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Court rules Mexican army can't discharge HIV-positive soldiers

Court rules Mexican army can't discharge HIV-positive soldiers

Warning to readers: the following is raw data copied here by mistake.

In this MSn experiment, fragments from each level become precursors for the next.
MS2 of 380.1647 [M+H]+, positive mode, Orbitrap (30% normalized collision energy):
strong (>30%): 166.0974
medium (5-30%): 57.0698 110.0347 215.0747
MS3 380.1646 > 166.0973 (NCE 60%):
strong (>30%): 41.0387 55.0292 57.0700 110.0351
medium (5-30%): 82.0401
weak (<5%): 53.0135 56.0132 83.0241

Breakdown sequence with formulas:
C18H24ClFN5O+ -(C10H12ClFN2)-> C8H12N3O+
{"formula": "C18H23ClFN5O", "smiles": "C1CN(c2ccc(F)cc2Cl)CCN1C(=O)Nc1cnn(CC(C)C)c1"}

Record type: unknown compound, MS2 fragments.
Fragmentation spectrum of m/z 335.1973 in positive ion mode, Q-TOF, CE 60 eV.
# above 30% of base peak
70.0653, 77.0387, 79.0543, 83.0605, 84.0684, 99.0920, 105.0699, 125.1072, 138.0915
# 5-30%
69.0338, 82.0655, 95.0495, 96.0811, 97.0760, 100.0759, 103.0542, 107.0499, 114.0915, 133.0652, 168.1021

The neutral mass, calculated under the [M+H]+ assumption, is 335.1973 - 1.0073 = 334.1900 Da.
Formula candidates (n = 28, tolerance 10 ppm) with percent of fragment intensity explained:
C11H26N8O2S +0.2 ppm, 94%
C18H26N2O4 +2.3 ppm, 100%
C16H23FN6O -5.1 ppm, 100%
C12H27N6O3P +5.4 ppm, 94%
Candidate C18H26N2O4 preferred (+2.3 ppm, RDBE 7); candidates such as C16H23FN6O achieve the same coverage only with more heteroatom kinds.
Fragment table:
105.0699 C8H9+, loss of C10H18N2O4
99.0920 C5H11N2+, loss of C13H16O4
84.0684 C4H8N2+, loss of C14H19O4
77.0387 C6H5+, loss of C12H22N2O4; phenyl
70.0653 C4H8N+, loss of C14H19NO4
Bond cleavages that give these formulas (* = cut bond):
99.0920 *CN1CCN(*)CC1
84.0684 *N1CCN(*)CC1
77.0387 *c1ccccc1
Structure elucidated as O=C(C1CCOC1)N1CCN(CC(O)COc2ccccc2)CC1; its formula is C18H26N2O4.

A Mexican court this week ruled that an armed forces law that makes HIV infection grounds for dismissing HIV-positive soldiers is unconstitutional, Inter Press Service reports. An HIV-positive sergeant in the Mexican army challenged the law after being discharged from the army after seeking medical help for himself, his wife, and his son, all of whom are HIV-positive. Armed forces officials had argued that HIV infection was a disability that prevented soldiers from meeting the physical requirements of their jobs. But the court ruled that the policy is discriminatory, and violates the Mexican constitution, six international treaties, and several national laws that prohibit the discrimination against and firing of HIV-positive people. Mexican law does not allow the court's decision to be appealed.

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